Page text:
• Pyruvate Kinase—A recessive, inherited hormone and a red blood cell deficiency in a Westie and will cause anemia and liver failure, leading to death between ages 1 and 4. The dog will be anemic, have no tolerance to exercise and have no energy. See a vet immediately.

  • Seborrhea—Hereditary. Skin disease. Itching and scratching. Unusually dry, flaky coat with the familiar “dog” odor. Sebaceous glands will produce a waxy, oily substance in the armpits, in the ears, under the Westie and around the elbow joints. Secondary ear and skin infections are common too. There are many, many causes and IF the vet can identify one and treat it, you’re lucky. It’s a tough disorder to pinpoint. Springer and Cocker Spaniels, the West Highland Terrier and Retrievers are among the most susceptible

  • White shaker disease—A problem found in small white dogs. The affected dog’s head and body actually “shakes” - sometimes mildly and in other dogs, a lot. Commonly found in the Maltese, Poodle and West Highland Terrier. The shaking can incapacitate the dog, cause her paws to land where she didn’t intend, cause rapid eye movement. Cause is unknown. Medication is given to relax the dog which helps subdue tremors. Tremors are reduced when the dog relaxes or sleeps. A vet must be seen for this rare disorder.

  • Copper toxicosis—Hereditary. A severe liver disease in the Bedlington Terrier and West Highland Terrier.... and is a copper accumulation causing many serious problems in the dog's body functions. It needs to be dealt with immediately with specific anti-copper treatments. The disease is detected by a liver biopsy. Approx. 50% of the Bedlington Terrier's in the USA will have this problem. It should be caught by the BREEDER.

  • Cataracts - Hazy or cloudy vision. If not treated, could lead to blindness.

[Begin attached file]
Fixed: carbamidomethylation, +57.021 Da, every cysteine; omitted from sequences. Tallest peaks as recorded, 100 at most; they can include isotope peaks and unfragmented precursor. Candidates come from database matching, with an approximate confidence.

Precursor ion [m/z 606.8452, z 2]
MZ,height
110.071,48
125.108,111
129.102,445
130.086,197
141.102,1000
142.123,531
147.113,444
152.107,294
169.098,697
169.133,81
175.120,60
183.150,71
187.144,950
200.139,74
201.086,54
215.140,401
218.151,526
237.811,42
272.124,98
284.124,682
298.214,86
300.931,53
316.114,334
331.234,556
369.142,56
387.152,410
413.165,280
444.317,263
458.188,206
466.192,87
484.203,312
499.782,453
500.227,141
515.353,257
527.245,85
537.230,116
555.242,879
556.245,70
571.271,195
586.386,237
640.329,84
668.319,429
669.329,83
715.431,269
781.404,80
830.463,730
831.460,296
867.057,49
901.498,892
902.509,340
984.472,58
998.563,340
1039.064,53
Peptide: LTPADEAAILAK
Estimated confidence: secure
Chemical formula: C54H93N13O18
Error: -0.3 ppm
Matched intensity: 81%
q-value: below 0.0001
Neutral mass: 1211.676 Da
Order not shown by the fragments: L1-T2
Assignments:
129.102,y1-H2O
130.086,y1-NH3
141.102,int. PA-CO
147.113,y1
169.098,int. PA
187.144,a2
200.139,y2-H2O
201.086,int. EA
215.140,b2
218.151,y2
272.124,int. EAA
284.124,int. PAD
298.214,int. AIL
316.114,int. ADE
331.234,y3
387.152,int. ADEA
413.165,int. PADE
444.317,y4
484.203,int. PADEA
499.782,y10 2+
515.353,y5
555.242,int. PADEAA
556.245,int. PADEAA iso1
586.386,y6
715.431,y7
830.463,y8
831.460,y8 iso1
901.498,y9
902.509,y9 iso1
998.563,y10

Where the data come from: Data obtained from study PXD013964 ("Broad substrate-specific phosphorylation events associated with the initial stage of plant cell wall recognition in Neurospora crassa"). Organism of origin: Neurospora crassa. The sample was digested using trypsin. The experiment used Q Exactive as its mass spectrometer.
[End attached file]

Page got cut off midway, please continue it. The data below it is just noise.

• Lens luxation—Hereditary. Weak fibers holding the lens of the eye allow the lens to dislocate. The eye can not focus. This leads to painful, red eyes that tear a lot and can lead to Uveitis or Glaucoma if not treated right away. If detected early, surgery and medication might solve the problem for the Westie.

  • Westie Limping,Hind Legs, Knee Caps In Westies- Patellar luxation—An unusually shallow spot on the femur, weak ligaments or misalignment of tendons and muscles that align the knee joint knee allow the knee cap (patella) to float in and out of position on the West Highland Terrier. This can be caused by injury or be present at birth and can affect either rear leg. It’s most common in small and toy dogs. If your dog has trouble straightening the leg, is limping, or is walking on three legs, has a lame leg and holding one hind leg up, look for patellar luxation. Several of my dogs have had the problem and all I’ve done is reach down, massage the knee a little until they drop their leg, and we’re good to go for another 3 months. Severe cases require surgery for a fully lame leg.

  • Urinary Bladder Cancer—Life threatening bladder stones blocking and making urination impossible. Can metastasize and spread quickly. Look for blood in urine, difficulty pooping, difficulty urinating, breathing problems, more frequent trips to urinate with little coming out. Go to the vet immediately for checkup. Survival will depend on where the cancer is, how far along it is and if it has metastasized or not.

  • Keratoconjunctivitis Sicca—(Keratitis) A fancy way of saying “dry eye.” Inadequate tear flow causes painful eye infections of a chronic nature. Causes vary from distemper to certain medications to removing the third eyelid tear gland.. Often treated with cyclosporine drops. or an ointment called cyclosporine topical therapy.

  • Deafness—Hereditary or caused by: Excessive loud noise, Intolerance to anesthesia, drug toxicity, and Otitis (middle ear infection), In some cases, one ear can have no hearing from birth and the other ear can be losing the ability to hear over time, undetected, then suddenly one morning the hearing is totally gone. There is no reversing once that happens.

  • Malassezia dermatitis—A highly itchy skin infection, usually around the ears, muzzle, inner thighs, eyes or feet. The West Highland Terrier may become frantic, chewing and scratching the ears and feet. If an ear infection, there might be a waxy discharge and smelly odor. The dog will be rubbing and pawing at the ear. Look for Malassezia in the summer, humidity and allergy seasons. Your vet will treat this with appropriate medications and bathing after a diagnosis.

Other problems could occur with your West Highland Terrier. If you notice any problems with your dog, take it to the vet immediately. This website is for general information only and is not intended to, in any way, be a medical guide.